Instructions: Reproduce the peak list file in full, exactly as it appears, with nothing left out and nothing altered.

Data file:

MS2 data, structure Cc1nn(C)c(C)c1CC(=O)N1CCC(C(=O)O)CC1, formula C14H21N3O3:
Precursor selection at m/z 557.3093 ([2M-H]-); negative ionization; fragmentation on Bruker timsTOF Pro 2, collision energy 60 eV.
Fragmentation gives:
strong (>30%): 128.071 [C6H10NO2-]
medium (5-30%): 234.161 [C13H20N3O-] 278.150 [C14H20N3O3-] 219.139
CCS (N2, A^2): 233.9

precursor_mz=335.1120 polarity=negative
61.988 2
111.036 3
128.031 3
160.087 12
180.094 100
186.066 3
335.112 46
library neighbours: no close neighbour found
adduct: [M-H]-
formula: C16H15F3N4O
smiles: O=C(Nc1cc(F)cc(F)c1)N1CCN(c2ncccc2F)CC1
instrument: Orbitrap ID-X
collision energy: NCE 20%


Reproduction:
MS2 data, structure Cc1nn(C)c(C)c1CC(=O)N1CCC(C(=O)O)CC1, formula C14H21N3O3:
Precursor selection at m/z 557.3093 ([2M-H]-); negative ionization; fragmentation on Bruker timsTOF Pro 2, collision energy 60 eV.
Fragmentation gives:
strong (>30%): 128.071 [C6H10NO2-]
medium (5-30%): 234.161 [C13H20N3O-] 278.150 [C14H20N3O3-] 219.139
CCS (N2, A^2): 233.9

precursor_mz=335.1120 polarity=negative
61.988 2
111.036 3
128.031 3
160.087 12
180.094 100
186.066 3
335.112 46
library neighbours: no close neighbour found
adduct: [M-H]-
formula: C16H15F3N4O
smiles: O=C(Nc1cc(F)cc(F)c1)N1CCN(c2ncccc2F)CC1
instrument: Orbitrap ID-X
collision energy: NCE 20%